Toddler’s gut bacteria predict whether they will be overweight at 5 years old
The make-up and volume of gut bacteria in toddlers at 3.5 years old is predictive of body mass index (BMI) at age 5, irrespective of whether they are born prematurely or not, according to new research by French scientists, presented at this year’s European Congress on Obesity (ECO) in Dublin, Ireland.
The findings also identified differences in the bacteria that colonise the gut seen in adults living with obesity, suggesting that changes in the gut microbiota that predispose to adult obesity begin in early childhood.
The make-up of the gut microbiota grows and changes in the first few months and years of life and disruption to its development is associated with conditions in later life including inflammatory bowel disease, type 1 diabetes, and childhood obesity.
However, the associations between gut microbiota and both change in BMI during childhood and paediatric overweight remain unclear, and information on infants born preterm is scarce.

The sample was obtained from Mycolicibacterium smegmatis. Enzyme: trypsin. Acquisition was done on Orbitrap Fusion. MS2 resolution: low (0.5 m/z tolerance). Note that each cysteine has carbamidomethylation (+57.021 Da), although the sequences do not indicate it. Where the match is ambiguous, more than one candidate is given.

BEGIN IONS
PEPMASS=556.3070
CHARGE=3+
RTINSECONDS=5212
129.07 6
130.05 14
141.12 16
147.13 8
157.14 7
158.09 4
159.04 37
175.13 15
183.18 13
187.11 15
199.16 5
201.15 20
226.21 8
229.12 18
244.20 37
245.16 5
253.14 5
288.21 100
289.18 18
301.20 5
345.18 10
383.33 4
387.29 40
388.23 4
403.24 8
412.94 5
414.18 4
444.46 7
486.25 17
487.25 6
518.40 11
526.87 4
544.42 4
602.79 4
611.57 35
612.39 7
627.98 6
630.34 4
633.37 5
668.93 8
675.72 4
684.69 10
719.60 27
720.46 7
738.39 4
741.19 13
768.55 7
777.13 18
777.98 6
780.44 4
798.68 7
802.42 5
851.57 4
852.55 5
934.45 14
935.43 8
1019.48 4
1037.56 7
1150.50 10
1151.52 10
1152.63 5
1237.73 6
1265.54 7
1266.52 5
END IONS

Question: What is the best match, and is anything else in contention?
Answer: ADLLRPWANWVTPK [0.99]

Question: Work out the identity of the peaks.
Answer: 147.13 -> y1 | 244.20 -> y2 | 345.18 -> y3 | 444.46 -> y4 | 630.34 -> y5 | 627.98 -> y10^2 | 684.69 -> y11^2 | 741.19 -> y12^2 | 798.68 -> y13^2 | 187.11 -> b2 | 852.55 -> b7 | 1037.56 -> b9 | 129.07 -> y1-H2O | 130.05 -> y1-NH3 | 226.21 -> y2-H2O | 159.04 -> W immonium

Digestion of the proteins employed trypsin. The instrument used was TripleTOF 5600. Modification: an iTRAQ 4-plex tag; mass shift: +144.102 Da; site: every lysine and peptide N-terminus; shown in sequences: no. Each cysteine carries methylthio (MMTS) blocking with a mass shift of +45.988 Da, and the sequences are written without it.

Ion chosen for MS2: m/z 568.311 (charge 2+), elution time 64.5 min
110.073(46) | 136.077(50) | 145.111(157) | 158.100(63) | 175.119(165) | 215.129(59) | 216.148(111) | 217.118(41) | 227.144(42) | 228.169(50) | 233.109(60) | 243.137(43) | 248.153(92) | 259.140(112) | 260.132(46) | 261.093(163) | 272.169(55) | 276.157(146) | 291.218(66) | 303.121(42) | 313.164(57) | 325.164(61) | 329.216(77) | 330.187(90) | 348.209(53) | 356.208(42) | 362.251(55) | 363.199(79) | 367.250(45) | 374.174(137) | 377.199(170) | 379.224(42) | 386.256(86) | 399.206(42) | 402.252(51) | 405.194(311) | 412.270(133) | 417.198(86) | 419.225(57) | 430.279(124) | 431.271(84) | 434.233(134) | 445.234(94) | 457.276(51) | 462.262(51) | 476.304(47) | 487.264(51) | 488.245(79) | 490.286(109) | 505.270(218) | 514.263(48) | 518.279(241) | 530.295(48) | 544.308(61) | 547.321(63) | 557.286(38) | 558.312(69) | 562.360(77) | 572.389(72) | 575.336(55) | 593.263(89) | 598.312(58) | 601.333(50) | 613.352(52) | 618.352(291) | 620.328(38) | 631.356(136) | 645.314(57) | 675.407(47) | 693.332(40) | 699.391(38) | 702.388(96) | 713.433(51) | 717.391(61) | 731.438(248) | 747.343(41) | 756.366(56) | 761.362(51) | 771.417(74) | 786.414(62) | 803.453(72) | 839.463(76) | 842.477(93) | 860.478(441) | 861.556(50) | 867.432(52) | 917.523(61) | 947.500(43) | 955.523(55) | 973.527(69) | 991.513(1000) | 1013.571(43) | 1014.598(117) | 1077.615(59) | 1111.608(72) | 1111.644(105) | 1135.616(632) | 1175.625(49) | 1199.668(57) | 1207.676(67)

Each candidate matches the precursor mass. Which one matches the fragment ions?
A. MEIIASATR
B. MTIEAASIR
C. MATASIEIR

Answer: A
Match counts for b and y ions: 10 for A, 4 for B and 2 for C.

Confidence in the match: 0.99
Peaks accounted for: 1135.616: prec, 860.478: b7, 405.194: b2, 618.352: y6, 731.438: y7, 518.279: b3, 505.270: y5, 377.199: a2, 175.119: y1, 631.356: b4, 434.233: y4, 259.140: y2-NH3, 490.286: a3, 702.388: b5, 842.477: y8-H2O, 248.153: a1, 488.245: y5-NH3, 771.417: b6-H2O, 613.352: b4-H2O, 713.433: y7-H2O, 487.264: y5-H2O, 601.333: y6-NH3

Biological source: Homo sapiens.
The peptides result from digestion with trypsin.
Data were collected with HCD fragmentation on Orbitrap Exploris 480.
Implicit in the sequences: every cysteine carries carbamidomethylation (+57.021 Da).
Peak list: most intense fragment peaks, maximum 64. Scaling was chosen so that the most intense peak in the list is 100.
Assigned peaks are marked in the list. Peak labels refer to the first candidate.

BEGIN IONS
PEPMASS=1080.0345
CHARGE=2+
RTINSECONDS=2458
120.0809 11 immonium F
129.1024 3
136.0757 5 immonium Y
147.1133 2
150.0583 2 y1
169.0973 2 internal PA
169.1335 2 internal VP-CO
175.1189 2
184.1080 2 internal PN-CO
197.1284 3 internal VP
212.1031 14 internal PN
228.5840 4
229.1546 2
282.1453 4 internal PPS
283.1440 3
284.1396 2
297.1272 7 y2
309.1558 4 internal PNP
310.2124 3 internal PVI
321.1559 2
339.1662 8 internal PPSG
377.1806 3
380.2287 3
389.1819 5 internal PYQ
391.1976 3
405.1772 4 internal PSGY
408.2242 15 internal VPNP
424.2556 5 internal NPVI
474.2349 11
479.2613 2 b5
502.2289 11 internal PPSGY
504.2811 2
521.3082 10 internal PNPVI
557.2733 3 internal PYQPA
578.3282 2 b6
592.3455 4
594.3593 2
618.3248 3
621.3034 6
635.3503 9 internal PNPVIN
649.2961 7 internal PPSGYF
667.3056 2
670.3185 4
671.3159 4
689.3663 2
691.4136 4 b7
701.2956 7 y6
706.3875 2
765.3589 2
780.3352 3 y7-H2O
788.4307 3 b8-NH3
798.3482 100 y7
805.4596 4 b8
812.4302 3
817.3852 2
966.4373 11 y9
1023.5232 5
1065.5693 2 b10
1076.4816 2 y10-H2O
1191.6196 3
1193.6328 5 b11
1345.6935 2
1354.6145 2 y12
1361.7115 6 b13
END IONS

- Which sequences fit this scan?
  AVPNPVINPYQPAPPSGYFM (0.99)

To find out more, researchers studied data from two nationwide birth cohorts and stool samples collected at 3.5 years. Genetic microbiota profiling revealed a positive association between BMI z-score (a measure of bodyweight based on height for each age group by sex) at 5 years and the ratio of gut bacteria Firmicutes to Bacteroidetes that are directly involved with obesity – the more Bacteroidetes (compared to Firmicutes), the leaner individuals tend to be.
‘The reason these gut bacteria affect weight is because they regulate how much fat we absorb,’ explains Gaël Toubon from Inserm, Université Paris Cité and Université Sorbonne Paris Nord. ‘Children with a higher ratio of Firmicutes to Bacteroidetes will absorb more calories and be more likely to gain weight.’
The analysis also found that six specific types of gut bacteria were highly predictive of BMI z-score at 5 years old. Greater abundances of three categories of bacteria – Eubacterium hallii group, Fusicatenibacter, and Eubacterium ventriosum group – were identified as a risk factor for a higher BMI z-score; and greater numbers of three types of bacteria – Eggerthella, Colidextribacter, and Ruminococcaceae CAG-352 – were associated with a lower BMI z-score.
‘The gut microbiota is emerging as an important early-life factor able to influence weight gain in childhood and later life,’ says Toubon. ‘Our findings reveal how an imbalance in distinct bacterial groups may play an important role in the development of obesity. Further research is needed to drill down into the specific bacterial species that influence risk and protection and to better understand when the switch to an obesity favourable gut microbiota may take place, and therefore the right timing for possible interventions.’